Social anxiety disorder (SAD or SAnD) (DSM-IV 300.23), also known as social phobia, is an anxiety disorder characterized by intense fear in social situations causing considerable distress and impaired ability to function in at least some parts of daily life. The diagnosis of social anxiety disorder can be of a specific disorder (when only some particular situations are feared) or a generalized disorder. Generalized social anxiety disorder typically involves a persistent, intense, chronic fear of being judged by others and of being embarrassed or humiliated by one's own actions. These fears can be triggered by perceived or actual scrutiny from others. While the fear of social interaction may be recognized by the person as excessive or unreasonable, overcoming it can be quite difficult. Physical symptoms often accompanying social anxiety disorder include excessive blushing, sweating (hyperhidrosis), trembling, palpitations, nausea, and stammering often accompanied with rapid speech. Panic attacks may also occur under intense fear and discomfort. An early diagnosis may help minimize the symptoms and the development of additional problems, such as depression. Some sufferers may use alcohol or other drugs to reduce fears and inhibitions at social events. It is common for sufferers of social phobia to self-medicate in this fashion, especially if they are undiagnosed, untreated, or both; this can lead to alcoholism, eating disorders or other kinds of substance abuse. SAD is sometimes referred to as an 'illness of lost opportunities'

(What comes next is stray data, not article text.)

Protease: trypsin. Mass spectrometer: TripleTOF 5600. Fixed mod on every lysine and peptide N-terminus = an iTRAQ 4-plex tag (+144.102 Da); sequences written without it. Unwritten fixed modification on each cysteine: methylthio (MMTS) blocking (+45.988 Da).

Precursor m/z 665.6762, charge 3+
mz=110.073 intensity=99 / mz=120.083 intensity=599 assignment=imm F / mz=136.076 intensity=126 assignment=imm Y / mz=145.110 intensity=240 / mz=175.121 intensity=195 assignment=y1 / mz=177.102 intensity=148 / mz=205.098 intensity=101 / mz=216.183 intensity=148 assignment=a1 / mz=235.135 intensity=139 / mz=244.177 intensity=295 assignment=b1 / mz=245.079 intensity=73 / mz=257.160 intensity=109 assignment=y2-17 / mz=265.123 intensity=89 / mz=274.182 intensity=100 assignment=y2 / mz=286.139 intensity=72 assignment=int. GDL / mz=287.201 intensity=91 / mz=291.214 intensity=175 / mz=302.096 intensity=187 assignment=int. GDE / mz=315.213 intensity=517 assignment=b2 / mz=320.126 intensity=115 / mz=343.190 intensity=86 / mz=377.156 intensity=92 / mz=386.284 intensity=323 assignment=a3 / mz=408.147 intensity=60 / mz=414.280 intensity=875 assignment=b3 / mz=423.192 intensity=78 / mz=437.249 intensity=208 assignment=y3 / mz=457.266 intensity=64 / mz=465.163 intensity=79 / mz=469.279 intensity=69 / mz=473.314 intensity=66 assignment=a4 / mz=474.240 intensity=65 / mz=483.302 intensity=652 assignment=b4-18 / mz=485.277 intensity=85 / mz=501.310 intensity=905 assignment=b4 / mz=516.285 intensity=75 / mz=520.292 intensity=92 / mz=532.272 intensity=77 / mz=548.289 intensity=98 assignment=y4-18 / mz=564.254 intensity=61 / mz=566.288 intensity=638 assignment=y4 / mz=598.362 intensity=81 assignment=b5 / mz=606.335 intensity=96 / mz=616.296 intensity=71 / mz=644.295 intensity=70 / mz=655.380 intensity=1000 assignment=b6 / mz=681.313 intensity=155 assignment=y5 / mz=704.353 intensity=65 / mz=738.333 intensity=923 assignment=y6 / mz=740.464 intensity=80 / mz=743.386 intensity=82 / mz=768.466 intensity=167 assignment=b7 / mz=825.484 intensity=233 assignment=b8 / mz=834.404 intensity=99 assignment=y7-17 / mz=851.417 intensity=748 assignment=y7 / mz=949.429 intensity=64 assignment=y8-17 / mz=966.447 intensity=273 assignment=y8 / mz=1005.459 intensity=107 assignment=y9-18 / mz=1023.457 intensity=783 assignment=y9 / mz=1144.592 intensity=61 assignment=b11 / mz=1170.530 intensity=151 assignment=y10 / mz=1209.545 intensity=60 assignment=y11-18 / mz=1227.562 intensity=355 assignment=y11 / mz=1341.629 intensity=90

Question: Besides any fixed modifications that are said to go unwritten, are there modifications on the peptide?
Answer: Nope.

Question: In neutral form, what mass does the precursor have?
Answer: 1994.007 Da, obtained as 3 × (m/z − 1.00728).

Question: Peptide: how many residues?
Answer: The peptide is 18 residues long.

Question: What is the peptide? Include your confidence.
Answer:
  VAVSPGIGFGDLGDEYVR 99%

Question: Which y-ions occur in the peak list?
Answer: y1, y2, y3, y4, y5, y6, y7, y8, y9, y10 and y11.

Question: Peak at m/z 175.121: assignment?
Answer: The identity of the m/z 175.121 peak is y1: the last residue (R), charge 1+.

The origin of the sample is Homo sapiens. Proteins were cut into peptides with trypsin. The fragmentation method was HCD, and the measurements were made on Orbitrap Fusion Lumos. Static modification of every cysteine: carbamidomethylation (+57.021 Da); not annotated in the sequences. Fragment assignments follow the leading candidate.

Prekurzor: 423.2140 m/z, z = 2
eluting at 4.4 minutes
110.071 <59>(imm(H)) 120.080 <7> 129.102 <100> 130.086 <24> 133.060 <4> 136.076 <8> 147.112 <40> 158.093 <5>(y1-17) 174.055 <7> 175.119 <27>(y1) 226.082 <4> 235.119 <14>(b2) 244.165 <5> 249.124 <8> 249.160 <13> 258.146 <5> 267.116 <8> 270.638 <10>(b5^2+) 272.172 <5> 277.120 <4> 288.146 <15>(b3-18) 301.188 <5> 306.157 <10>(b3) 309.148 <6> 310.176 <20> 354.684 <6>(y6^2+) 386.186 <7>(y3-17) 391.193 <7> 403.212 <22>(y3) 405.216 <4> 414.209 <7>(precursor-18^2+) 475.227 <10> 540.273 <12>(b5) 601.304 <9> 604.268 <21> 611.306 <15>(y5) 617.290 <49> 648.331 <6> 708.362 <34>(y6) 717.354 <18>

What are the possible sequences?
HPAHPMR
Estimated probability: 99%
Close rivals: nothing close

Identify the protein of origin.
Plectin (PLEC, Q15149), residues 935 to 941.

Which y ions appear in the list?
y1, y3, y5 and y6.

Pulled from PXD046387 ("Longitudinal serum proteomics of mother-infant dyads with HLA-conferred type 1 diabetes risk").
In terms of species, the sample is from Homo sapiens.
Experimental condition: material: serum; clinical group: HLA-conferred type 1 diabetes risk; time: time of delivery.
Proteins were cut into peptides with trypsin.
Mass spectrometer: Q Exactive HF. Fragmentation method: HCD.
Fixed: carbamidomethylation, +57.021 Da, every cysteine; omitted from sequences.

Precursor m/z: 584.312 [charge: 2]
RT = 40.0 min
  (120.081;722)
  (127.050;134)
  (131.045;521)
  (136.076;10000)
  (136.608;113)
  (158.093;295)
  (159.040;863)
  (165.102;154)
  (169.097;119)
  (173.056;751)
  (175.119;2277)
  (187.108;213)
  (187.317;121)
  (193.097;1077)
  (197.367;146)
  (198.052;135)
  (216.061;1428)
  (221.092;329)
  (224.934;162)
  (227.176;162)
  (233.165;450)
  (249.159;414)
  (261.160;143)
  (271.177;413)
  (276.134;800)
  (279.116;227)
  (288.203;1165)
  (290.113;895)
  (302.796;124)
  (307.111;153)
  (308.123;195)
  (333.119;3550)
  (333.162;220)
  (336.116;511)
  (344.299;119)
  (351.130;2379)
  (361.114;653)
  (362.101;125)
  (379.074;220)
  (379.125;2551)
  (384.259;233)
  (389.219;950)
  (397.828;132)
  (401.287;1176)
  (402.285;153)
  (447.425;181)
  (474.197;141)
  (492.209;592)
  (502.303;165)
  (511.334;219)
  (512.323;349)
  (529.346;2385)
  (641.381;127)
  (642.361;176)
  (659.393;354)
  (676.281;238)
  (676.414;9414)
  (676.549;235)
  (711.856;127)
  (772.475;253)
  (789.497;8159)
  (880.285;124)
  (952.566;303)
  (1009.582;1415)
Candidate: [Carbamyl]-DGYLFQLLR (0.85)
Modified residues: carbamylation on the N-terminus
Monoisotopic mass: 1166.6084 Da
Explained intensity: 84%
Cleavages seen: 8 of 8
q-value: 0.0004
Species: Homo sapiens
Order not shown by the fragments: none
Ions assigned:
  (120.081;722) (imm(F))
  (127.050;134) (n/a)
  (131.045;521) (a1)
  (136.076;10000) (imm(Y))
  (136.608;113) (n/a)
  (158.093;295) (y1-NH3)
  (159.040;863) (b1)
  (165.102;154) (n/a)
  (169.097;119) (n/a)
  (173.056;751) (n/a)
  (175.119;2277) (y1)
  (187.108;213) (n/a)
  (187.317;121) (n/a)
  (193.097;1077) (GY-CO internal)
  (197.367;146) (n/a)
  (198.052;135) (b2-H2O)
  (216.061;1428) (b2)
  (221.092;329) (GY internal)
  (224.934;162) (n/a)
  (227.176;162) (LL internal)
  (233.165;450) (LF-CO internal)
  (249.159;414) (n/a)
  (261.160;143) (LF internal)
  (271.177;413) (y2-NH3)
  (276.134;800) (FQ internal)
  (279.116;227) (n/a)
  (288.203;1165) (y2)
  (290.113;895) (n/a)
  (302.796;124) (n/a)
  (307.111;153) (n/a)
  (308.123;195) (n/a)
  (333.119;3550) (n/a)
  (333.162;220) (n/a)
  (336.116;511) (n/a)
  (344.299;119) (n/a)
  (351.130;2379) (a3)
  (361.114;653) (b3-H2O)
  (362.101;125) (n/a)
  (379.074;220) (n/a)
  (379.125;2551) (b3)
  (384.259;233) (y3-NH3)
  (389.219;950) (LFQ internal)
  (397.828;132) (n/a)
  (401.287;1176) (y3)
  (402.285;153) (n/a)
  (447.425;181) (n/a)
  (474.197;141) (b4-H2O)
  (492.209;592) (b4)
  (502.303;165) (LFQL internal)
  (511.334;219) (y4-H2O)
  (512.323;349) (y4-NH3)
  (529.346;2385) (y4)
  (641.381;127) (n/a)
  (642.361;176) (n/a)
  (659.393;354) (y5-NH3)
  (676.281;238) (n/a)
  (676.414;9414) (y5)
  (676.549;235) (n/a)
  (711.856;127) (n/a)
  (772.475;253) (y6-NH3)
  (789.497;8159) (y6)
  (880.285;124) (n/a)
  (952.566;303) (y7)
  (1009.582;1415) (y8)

Standardized rating scales such as Social Phobia Inventory can be used for screening social anxiety disorder and measuring severity of social phobia. A person with the disorder may be treated with psychotherapy, medication, or both. Research has shown cognitive behavior therapy, whether individually or in a group, to be effective in treating social phobia. The cognitive and behavioral components seek to change thought patterns and physical reactions to anxiety-inducing situations. Attention given to social anxiety disorder has significantly increased since 1999 with the approval and marketing of drugs for its treatment. Prescribed medications include several classes of antidepressants: selective serotonin reuptake inhibitors (SSRIs) such as Zoloft, Prozac, and Paxil; serotonin-norepinephrine reuptake inhibitors (SNRIs); and monoamine oxidase inhibitors (MAOIs). Other commonly used medications include beta blockers and benzodiazepines, as well as newer antidepressants, such as mirtazapine. Kava-kava has also attracted attention as a possible treatment, although safety concerns exist.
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